2008 - %3, February

Fewer Guns, Not More 'Heroes'

| Thu Feb. 21, 2008 10:05 PM EST

In the wake of the latest college shootings, Utah's public college students are packing heat. I feel much safer now.

SALT LAKE CITY, Utah (CNN) -- The senior at the University of Utah gets dressed and then decides which gun is easiest to conceal under his clothes.
If he's wearing a T-shirt, he'll take a smaller, low-profile gun to class. If he's wearing a coat, he may carry a different weapon, he said.
He started carrying a gun to class after the massacre at Virginia Tech, but the student says he's not part of the problem of campus shootings and could instead be part of a solution.

Utah, according to CNN, is the only state which allows concealed-carry at all public colleges as well as other places around the state. "However, [a university administrator] said the regents are opposing a legislative proposal to allow people with concealed weapons permits to have the weapons visible in public. "We are worried that it may affect their [students' and teachers'] willingness or desire to go to or teach a class on campus," she said.

You don't say?

Where once you had to worry that the slacker next to you might be copying your answers or calling you a tramp on JuicyCampus.com, now you have to worry that he might think that that bulge in your own pocket just might not mean you're glad to see him. I teach at a university - hell, I live in America - and I worry about mall and campus violence and the nice, crowded targets we represent. Call me crazy, but I don't feel any better thinking someone in the room believes he's got the Die Hard focus to avoid all the fleeing bodies and the pandemonium and take out only the deranged shooter who started it all. All, of course, without breaking a sweat or wasting a bullet. Or a classmate. They've probably got their 'just kicked your ass,' toss-off movie one-liner ready — "hasta la vista, baby" and the like.

Maybe this isn't really so much about the 2nd Amendment as some folks' need to believe that they're cowboy cool, all Clint Eastwood, and they're going to NYPD Blue the perp right into the back of a squad car. Then get the keys to the city, a trip to the White House, a movie deal, the blonde...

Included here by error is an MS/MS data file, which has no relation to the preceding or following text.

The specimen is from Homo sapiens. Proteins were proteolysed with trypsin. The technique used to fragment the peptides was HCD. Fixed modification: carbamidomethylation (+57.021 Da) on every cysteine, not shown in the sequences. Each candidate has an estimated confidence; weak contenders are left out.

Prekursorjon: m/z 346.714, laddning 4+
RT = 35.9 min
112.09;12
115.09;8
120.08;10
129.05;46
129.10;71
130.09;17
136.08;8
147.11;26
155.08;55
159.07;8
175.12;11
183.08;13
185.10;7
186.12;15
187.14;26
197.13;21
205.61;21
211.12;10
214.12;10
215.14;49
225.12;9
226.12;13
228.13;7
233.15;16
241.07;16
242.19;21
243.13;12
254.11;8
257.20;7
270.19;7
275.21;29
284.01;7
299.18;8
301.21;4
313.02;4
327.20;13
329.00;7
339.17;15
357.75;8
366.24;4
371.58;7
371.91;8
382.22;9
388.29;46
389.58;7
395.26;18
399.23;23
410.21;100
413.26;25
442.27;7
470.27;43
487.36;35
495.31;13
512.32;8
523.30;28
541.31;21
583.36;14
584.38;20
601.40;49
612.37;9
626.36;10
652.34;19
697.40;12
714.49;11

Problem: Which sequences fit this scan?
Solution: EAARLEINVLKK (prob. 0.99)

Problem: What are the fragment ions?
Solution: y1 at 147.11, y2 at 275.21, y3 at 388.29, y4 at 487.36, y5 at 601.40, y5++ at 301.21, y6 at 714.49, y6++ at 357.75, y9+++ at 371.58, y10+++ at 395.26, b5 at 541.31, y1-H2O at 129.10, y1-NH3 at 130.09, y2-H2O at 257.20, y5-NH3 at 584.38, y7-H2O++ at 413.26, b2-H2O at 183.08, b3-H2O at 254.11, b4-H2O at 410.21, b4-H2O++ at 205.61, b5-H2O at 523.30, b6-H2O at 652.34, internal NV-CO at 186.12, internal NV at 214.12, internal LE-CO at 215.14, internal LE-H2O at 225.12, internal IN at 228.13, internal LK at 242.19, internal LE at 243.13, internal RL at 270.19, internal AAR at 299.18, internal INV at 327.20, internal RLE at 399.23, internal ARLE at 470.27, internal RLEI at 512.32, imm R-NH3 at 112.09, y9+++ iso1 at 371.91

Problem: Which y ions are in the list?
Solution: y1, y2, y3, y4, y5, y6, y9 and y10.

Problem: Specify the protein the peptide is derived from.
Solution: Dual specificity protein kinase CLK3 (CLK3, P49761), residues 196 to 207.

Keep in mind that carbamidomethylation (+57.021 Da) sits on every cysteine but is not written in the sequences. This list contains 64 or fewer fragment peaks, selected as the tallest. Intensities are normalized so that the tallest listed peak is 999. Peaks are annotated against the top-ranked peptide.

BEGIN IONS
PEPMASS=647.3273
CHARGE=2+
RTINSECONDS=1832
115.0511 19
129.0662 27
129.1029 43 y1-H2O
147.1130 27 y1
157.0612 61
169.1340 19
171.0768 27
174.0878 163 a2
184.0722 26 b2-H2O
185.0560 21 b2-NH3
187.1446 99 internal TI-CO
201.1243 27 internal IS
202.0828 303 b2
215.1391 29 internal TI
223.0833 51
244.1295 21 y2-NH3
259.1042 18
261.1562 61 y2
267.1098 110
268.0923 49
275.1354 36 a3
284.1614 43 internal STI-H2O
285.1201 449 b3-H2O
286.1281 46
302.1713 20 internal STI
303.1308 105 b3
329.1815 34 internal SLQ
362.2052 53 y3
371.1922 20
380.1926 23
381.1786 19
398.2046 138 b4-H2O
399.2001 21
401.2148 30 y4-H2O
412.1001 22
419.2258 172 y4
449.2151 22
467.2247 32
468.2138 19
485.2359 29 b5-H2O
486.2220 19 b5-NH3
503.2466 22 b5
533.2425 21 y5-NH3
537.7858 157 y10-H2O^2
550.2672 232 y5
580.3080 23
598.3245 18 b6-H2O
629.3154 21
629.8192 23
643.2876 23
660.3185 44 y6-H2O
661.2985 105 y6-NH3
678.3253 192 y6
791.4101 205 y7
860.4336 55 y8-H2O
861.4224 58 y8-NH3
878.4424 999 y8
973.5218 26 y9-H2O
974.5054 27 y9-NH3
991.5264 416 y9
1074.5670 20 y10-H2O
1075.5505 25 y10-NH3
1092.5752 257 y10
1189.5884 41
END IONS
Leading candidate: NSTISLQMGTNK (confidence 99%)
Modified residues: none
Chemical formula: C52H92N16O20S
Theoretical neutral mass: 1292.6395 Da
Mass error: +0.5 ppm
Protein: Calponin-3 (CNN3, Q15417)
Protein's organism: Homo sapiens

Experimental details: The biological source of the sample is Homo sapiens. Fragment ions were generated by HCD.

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A Congressional Race That (Almost) Sums Up Northern California

| Thu Feb. 21, 2008 10:04 PM EST

Californians, and especially San Franciscans, have a knack for embracing politicians who are larger than life. We've elected Jerry Brown ("Governor Moonbeam"), veteran state Senator John Burton (the flamboyant foul-mouth), and San Francisco Mayor Willie Brown ("Slick Willie"), to name a few. Now we've got the Governator in Sacramento and Gavin the Playboy in City Hall. And there are always mayoral also-rans such as Cindy Sheehan, the peace mom, and Josh Wolf, the jailed vlogger. These politicos are as much policy wonks as cultural figures who embody the fears, dreams and excesses of their times--a reflection of the fact that politics and culture are unusually conjoined in the Golden State.

Even in light of this history, voters should brace themselves for the upcoming election to replace the recently deceased Congressman Tom Lantos. It's a race that simultaneously evokes San Francisco's pre-hippie past, touches upon the rise and decay of the counterculture, and speaks to an uncertain future in which technology, political idealism, and ego form a volatile mix. It could be a wild ride. I'll explain after the jump.

Killing Others Makes Us Sicker

| Thu Feb. 21, 2008 8:52 PM EST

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Credit: Nature

Oops. More of those unforeseen consequences. Including the first scientific evidence that deadly emerging diseases have risen steeply across the world. Why? Because of human expansion into shrinking pockets of biodiversity and resulting contacts with wildlife (think poor countries). Plus, the bonus factor (think rich countries), new diseases arising from overuse of antibiotics, centralized food processing, and other technologies, nursing other outbreaks, like multidrug-resistant pathogen strains. The study appears in the Feb. 21 issue of the scientific journal Nature.

In the new study, researchers from four institutions analyzed 335 emerging diseases from 1940 to 2004, then converted the results into maps correlated with human population density, population changes, latitude, rainfall and wildlife biodiversity. Disease emergences have quadrupled in 50 years. Sixty percent travelled from animals to humans, most from wild creatures. Hot spots on the map span sub-Saharan Africa, India, and China, with smaller spots in Europe, North America, and South America. Translated: everywhere.

Still waiting for human intelligence to overrule human appetite.

Julia Whitty is Mother Jones' environmental correspondent, lecturer, and 2008 winner of the John Burroughs Medal Award. You can read from her new book, The Fragile Edge, and other writings, here.

Gunmaker Ends Partnership With Blackwater

| Thu Feb. 21, 2008 6:22 PM EST

Even as FBI agents return to Baghdad to revisit the scene of Blackwater's September 16 shooting that killed 17 Iraqi civilians and wounded 24 more, the embattled private security firm continues to lose friends closer to home. According to UPI, German gun manufacturer Heckler-and-Koch, which formed a "strategic partnership" with Blackwater in August 2006, has announced an end to its association with the company: